This post on Internet users by region and language originally appeared on this blog on May 29, 2012. It now includes an update.
According to an infographic in the online magazine Génération Nouvelles Technologies, Asians represent 45% of the world’s Internet users (see Figure 1). Far behind are Europeans (23%), North Americans (13%), and Africans (6%). See the following figures for Internet users by region and language.
Internet Users by Region
Internet Users by Language
English is still the most widely spoken language on the Internet, with 27% of users (see Figure 2). However, Chinese will likely overtake English by 2014. After English and Chinese, the next most common first languages are Japanese (8%) and Spanish (5%). Behind these are German (4%), Portuguese (4%), French (3%), and Korean (2%).
Internet Users by Region and Language: UPDATE
In August 2012, research firm Common Sense Advisory published updated data on Internet users by region (or, more specifically, Internet users by language). Below are some of the key findings from CSA’s report:
- Chinese has outpaced English in terms of online reach: Chinese reaches 22.7% of people online, while English reaches 21.6%. (The prediction from Génération Nouvelles Technologies about Chinese dethroning English as the top Internet language by 2014, then, appears to have come true two years early.)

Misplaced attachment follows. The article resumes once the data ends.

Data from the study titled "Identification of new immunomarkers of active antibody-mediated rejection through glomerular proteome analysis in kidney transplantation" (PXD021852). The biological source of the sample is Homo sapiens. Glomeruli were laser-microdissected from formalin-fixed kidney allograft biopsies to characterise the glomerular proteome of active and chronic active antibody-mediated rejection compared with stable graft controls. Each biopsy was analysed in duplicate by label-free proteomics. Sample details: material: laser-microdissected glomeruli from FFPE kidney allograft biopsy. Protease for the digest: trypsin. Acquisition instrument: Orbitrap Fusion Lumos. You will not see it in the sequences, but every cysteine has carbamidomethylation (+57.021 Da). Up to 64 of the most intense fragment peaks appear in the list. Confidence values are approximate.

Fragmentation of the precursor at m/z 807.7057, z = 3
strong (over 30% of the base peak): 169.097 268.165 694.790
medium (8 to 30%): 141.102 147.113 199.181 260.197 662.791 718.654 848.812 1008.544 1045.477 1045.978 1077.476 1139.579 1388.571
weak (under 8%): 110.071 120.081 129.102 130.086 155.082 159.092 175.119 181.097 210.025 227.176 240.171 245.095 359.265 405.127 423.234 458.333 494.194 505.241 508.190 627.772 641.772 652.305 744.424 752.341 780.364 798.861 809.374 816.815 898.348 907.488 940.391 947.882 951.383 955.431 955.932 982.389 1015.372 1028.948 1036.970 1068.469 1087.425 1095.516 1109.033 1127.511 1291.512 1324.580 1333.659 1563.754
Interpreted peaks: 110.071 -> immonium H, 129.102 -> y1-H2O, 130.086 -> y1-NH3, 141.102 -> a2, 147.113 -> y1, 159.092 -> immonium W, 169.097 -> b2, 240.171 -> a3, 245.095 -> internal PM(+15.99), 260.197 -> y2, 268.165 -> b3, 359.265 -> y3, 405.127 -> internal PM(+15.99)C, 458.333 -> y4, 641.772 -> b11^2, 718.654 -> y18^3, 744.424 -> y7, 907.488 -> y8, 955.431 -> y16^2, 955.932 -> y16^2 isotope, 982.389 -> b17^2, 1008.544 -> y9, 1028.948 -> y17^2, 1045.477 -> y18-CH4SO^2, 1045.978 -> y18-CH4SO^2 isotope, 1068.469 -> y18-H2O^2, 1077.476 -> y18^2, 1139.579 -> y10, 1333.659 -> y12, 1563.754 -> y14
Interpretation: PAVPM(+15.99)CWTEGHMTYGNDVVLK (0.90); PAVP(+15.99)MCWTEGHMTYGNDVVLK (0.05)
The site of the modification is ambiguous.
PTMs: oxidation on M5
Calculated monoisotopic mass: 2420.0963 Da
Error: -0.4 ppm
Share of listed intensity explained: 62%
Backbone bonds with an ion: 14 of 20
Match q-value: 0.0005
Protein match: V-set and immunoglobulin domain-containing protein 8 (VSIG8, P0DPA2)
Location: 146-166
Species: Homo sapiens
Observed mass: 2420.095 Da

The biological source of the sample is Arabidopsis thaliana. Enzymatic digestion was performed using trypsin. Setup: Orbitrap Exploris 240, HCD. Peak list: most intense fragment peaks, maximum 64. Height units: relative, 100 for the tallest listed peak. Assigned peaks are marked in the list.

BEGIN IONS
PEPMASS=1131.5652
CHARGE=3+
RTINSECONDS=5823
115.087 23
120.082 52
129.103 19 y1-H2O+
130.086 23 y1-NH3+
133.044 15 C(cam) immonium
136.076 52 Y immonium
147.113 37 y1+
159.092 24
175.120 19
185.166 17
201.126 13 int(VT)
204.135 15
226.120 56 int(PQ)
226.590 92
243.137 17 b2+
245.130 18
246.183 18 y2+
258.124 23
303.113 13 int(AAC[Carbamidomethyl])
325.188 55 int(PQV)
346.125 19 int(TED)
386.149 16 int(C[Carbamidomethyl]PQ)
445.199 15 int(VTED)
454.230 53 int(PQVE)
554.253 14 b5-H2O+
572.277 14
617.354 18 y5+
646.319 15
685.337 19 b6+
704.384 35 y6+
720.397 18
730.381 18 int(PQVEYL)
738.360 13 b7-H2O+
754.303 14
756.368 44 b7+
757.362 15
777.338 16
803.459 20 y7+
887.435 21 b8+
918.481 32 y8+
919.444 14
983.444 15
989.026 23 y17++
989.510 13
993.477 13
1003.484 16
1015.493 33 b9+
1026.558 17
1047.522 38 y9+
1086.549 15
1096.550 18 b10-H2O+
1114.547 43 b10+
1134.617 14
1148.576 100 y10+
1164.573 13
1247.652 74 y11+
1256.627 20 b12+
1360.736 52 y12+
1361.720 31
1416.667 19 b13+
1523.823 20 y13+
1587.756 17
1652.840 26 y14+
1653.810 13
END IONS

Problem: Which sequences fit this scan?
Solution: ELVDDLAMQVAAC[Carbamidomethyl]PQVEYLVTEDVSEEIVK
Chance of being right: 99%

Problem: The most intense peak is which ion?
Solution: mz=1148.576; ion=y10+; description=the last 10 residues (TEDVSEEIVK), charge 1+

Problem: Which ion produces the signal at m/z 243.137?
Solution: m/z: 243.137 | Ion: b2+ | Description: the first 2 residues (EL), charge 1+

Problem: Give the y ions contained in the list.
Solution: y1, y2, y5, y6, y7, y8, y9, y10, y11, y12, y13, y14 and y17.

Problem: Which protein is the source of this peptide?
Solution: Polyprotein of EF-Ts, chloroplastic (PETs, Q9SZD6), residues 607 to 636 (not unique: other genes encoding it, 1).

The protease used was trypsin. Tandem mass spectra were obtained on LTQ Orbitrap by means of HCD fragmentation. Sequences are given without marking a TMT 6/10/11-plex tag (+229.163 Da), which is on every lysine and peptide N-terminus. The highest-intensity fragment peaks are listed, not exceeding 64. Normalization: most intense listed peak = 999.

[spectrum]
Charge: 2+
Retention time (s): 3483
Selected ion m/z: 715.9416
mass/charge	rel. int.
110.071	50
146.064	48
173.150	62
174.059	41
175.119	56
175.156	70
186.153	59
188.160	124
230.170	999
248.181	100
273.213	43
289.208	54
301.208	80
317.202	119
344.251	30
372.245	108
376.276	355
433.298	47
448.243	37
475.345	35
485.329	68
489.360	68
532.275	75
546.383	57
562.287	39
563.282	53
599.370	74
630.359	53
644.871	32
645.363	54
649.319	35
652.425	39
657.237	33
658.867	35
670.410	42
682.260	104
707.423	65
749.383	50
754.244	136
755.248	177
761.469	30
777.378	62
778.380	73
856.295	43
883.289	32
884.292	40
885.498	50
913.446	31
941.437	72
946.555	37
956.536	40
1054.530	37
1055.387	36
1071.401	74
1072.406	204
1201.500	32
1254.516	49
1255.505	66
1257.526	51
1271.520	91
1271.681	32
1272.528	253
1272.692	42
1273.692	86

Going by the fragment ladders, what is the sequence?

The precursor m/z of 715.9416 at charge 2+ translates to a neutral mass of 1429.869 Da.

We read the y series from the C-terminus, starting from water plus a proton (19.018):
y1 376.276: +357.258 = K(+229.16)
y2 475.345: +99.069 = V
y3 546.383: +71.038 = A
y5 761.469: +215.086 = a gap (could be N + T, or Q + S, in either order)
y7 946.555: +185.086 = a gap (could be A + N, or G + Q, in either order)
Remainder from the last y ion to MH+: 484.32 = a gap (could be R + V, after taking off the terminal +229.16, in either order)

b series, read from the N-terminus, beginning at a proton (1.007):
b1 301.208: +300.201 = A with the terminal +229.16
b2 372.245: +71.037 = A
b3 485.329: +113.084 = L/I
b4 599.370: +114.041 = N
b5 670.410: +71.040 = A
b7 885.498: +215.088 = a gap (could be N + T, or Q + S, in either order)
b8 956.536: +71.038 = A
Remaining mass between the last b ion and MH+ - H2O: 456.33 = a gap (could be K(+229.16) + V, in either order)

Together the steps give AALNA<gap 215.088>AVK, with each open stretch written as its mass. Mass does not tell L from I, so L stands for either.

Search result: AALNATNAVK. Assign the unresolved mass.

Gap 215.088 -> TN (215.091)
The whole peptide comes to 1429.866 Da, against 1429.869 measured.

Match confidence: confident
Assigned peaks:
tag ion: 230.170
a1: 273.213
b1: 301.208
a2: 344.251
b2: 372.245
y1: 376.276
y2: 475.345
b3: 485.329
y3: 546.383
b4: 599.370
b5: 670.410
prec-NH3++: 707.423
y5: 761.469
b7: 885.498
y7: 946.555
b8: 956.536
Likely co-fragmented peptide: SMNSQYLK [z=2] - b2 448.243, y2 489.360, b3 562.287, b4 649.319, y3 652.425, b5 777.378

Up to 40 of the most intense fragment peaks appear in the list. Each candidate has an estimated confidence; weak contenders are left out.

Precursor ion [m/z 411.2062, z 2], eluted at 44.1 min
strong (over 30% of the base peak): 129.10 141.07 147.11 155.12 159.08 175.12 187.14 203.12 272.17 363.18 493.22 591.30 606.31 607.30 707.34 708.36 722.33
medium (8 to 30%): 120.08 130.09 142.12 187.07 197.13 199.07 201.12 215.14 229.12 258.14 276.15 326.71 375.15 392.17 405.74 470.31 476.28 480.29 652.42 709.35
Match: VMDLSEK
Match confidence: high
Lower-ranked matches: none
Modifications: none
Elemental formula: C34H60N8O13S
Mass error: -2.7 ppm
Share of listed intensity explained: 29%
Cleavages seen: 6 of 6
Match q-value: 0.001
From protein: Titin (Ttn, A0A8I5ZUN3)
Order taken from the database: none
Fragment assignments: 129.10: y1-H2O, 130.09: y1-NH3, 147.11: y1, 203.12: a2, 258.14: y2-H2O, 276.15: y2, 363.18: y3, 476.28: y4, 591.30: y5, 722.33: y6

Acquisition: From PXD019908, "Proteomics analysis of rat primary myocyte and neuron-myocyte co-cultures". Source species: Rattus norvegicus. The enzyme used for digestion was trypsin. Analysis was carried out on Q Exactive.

- To reach 80% of Internet users, content must be available in 12 languages. Chinese, English, Spanish, and Japanese are the top four; see Figure 3 for the complete list.
- The number of languages required to reach a given percentage of Internet users increases over time. This reflects the fact that minority languages are gaining currency on the Web.
- The reach of some languages (English, German) is lower in percentage terms than the web-based economic opportunity attached to those languages. In other words, economies where English and German are spoken are wealthier than their populations would suggest numerically.
- The reach of other languages (Chinese, Indonesian) is higher in percentage terms than the web-based economic opportunity attached to those languages. In other words, economies where Chinese and Indonesian are spoken are weaker than their populations would suggest numerically.
If you liked this post, you might like another article on the Internet and language. People without broadband access can’t get information digitally. What’s more, many languages aren’t even well represented on the Internet.